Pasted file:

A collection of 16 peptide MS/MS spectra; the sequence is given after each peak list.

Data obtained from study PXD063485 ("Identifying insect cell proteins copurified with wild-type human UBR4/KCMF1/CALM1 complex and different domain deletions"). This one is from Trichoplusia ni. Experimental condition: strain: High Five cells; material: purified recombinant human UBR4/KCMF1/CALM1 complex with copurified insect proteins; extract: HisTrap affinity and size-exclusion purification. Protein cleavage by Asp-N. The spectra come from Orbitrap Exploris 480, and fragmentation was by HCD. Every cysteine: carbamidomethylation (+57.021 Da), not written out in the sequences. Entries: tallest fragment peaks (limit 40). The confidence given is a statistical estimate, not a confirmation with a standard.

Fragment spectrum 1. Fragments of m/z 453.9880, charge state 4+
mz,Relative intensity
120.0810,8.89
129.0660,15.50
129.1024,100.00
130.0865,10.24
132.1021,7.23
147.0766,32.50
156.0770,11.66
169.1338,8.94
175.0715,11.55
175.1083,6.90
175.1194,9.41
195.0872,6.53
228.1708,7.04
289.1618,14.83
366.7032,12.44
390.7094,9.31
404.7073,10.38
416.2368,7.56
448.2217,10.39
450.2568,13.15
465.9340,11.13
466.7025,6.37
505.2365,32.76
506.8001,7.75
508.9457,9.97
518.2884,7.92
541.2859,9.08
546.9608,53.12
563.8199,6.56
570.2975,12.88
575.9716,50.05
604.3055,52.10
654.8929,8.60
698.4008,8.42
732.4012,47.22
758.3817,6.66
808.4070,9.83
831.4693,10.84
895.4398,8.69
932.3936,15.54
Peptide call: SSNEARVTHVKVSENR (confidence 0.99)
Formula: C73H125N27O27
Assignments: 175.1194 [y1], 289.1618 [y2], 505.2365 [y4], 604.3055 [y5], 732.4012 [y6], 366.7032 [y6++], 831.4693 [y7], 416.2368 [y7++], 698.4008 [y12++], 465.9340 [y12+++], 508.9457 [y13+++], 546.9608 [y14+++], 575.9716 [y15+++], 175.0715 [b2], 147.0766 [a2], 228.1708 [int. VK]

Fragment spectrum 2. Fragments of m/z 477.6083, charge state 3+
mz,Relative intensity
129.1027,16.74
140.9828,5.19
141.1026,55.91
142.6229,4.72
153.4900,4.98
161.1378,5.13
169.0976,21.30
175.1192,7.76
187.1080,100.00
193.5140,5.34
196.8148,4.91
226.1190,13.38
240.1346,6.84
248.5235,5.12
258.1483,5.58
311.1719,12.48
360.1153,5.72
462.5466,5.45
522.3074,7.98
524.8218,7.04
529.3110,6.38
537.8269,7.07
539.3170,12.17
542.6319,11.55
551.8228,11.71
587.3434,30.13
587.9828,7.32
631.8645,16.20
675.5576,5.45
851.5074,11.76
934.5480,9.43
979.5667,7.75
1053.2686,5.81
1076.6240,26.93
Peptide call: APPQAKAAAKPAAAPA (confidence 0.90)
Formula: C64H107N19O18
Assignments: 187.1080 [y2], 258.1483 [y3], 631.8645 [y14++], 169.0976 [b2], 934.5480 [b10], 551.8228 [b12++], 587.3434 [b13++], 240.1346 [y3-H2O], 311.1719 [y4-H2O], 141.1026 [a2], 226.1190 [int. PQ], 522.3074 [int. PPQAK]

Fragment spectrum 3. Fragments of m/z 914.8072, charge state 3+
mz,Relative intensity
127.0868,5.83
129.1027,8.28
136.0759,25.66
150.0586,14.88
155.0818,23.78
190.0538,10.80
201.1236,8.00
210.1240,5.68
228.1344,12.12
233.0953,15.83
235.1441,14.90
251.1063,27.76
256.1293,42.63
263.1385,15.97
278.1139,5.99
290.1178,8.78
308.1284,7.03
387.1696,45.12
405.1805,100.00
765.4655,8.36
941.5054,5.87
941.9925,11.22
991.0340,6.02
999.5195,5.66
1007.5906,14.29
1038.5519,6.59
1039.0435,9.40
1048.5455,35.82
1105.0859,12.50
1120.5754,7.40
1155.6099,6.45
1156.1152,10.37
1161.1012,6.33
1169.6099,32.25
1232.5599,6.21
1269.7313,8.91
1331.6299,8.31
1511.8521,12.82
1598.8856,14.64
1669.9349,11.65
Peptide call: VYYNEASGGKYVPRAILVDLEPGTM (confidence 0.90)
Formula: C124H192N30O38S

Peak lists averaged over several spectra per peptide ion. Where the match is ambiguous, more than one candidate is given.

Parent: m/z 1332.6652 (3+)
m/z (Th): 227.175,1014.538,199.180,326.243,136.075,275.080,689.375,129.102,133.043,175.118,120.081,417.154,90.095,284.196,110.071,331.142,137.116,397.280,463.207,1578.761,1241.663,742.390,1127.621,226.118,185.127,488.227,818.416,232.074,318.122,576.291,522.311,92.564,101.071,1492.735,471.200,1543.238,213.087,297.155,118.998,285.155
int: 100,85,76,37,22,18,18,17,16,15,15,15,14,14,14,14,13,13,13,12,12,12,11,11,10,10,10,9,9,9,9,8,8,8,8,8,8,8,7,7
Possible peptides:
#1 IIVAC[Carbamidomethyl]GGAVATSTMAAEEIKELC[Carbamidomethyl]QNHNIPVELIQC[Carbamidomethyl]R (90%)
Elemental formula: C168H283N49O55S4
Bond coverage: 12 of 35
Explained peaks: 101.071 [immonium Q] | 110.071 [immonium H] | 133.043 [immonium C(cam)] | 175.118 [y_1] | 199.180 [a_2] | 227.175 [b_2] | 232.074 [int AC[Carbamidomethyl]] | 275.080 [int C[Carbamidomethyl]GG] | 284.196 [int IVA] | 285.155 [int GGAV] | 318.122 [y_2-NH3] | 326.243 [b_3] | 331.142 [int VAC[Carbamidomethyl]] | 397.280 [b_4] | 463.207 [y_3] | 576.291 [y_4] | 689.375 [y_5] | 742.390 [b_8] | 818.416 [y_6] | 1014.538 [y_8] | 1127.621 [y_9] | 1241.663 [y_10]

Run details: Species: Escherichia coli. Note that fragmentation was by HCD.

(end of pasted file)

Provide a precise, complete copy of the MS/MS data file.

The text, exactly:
A collection of 16 peptide MS/MS spectra; the sequence is given after each peak list.

Data obtained from study PXD063485 ("Identifying insect cell proteins copurified with wild-type human UBR4/KCMF1/CALM1 complex and different domain deletions"). This one is from Trichoplusia ni. Experimental condition: strain: High Five cells; material: purified recombinant human UBR4/KCMF1/CALM1 complex with copurified insect proteins; extract: HisTrap affinity and size-exclusion purification. Protein cleavage by Asp-N. The spectra come from Orbitrap Exploris 480, and fragmentation was by HCD. Every cysteine: carbamidomethylation (+57.021 Da), not written out in the sequences. Entries: tallest fragment peaks (limit 40). The confidence given is a statistical estimate, not a confirmation with a standard.

Fragment spectrum 1. Fragments of m/z 453.9880, charge state 4+
mz,Relative intensity
120.0810,8.89
129.0660,15.50
129.1024,100.00
130.0865,10.24
132.1021,7.23
147.0766,32.50
156.0770,11.66
169.1338,8.94
175.0715,11.55
175.1083,6.90
175.1194,9.41
195.0872,6.53
228.1708,7.04
289.1618,14.83
366.7032,12.44
390.7094,9.31
404.7073,10.38
416.2368,7.56
448.2217,10.39
450.2568,13.15
465.9340,11.13
466.7025,6.37
505.2365,32.76
506.8001,7.75
508.9457,9.97
518.2884,7.92
541.2859,9.08
546.9608,53.12
563.8199,6.56
570.2975,12.88
575.9716,50.05
604.3055,52.10
654.8929,8.60
698.4008,8.42
732.4012,47.22
758.3817,6.66
808.4070,9.83
831.4693,10.84
895.4398,8.69
932.3936,15.54
Peptide call: SSNEARVTHVKVSENR (confidence 0.99)
Formula: C73H125N27O27
Assignments: 175.1194 [y1], 289.1618 [y2], 505.2365 [y4], 604.3055 [y5], 732.4012 [y6], 366.7032 [y6++], 831.4693 [y7], 416.2368 [y7++], 698.4008 [y12++], 465.9340 [y12+++], 508.9457 [y13+++], 546.9608 [y14+++], 575.9716 [y15+++], 175.0715 [b2], 147.0766 [a2], 228.1708 [int. VK]

Fragment spectrum 2. Fragments of m/z 477.6083, charge state 3+
mz,Relative intensity
129.1027,16.74
140.9828,5.19
141.1026,55.91
142.6229,4.72
153.4900,4.98
161.1378,5.13
169.0976,21.30
175.1192,7.76
187.1080,100.00
193.5140,5.34
196.8148,4.91
226.1190,13.38
240.1346,6.84
248.5235,5.12
258.1483,5.58
311.1719,12.48
360.1153,5.72
462.5466,5.45
522.3074,7.98
524.8218,7.04
529.3110,6.38
537.8269,7.07
539.3170,12.17
542.6319,11.55
551.8228,11.71
587.3434,30.13
587.9828,7.32
631.8645,16.20
675.5576,5.45
851.5074,11.76
934.5480,9.43
979.5667,7.75
1053.2686,5.81
1076.6240,26.93
Peptide call: APPQAKAAAKPAAAPA (confidence 0.90)
Formula: C64H107N19O18
Assignments: 187.1080 [y2], 258.1483 [y3], 631.8645 [y14++], 169.0976 [b2], 934.5480 [b10], 551.8228 [b12++], 587.3434 [b13++], 240.1346 [y3-H2O], 311.1719 [y4-H2O], 141.1026 [a2], 226.1190 [int. PQ], 522.3074 [int. PPQAK]

Fragment spectrum 3. Fragments of m/z 914.8072, charge state 3+
mz,Relative intensity
127.0868,5.83
129.1027,8.28
136.0759,25.66
150.0586,14.88
155.0818,23.78
190.0538,10.80
201.1236,8.00
210.1240,5.68
228.1344,12.12
233.0953,15.83
235.1441,14.90
251.1063,27.76
256.1293,42.63
263.1385,15.97
278.1139,5.99
290.1178,8.78
308.1284,7.03
387.1696,45.12
405.1805,100.00
765.4655,8.36
941.5054,5.87
941.9925,11.22
991.0340,6.02
999.5195,5.66
1007.5906,14.29
1038.5519,6.59
1039.0435,9.40
1048.5455,35.82
1105.0859,12.50
1120.5754,7.40
1155.6099,6.45
1156.1152,10.37
1161.1012,6.33
1169.6099,32.25
1232.5599,6.21
1269.7313,8.91
1331.6299,8.31
1511.8521,12.82
1598.8856,14.64
1669.9349,11.65
Peptide call: VYYNEASGGKYVPRAILVDLEPGTM (confidence 0.90)
Formula: C124H192N30O38S

Peak lists averaged over several spectra per peptide ion. Where the match is ambiguous, more than one candidate is given.

Parent: m/z 1332.6652 (3+)
m/z (Th): 227.175,1014.538,199.180,326.243,136.075,275.080,689.375,129.102,133.043,175.118,120.081,417.154,90.095,284.196,110.071,331.142,137.116,397.280,463.207,1578.761,1241.663,742.390,1127.621,226.118,185.127,488.227,818.416,232.074,318.122,576.291,522.311,92.564,101.071,1492.735,471.200,1543.238,213.087,297.155,118.998,285.155
int: 100,85,76,37,22,18,18,17,16,15,15,15,14,14,14,14,13,13,13,12,12,12,11,11,10,10,10,9,9,9,9,8,8,8,8,8,8,8,7,7
Possible peptides:
#1 IIVAC[Carbamidomethyl]GGAVATSTMAAEEIKELC[Carbamidomethyl]QNHNIPVELIQC[Carbamidomethyl]R (90%)
Elemental formula: C168H283N49O55S4
Bond coverage: 12 of 35
Explained peaks: 101.071 [immonium Q] | 110.071 [immonium H] | 133.043 [immonium C(cam)] | 175.118 [y_1] | 199.180 [a_2] | 227.175 [b_2] | 232.074 [int AC[Carbamidomethyl]] | 275.080 [int C[Carbamidomethyl]GG] | 284.196 [int IVA] | 285.155 [int GGAV] | 318.122 [y_2-NH3] | 326.243 [b_3] | 331.142 [int VAC[Carbamidomethyl]] | 397.280 [b_4] | 463.207 [y_3] | 576.291 [y_4] | 689.375 [y_5] | 742.390 [b_8] | 818.416 [y_6] | 1014.538 [y_8] | 1127.621 [y_9] | 1241.663 [y_10]

Run details: Species: Escherichia coli. Note that fragmentation was by HCD.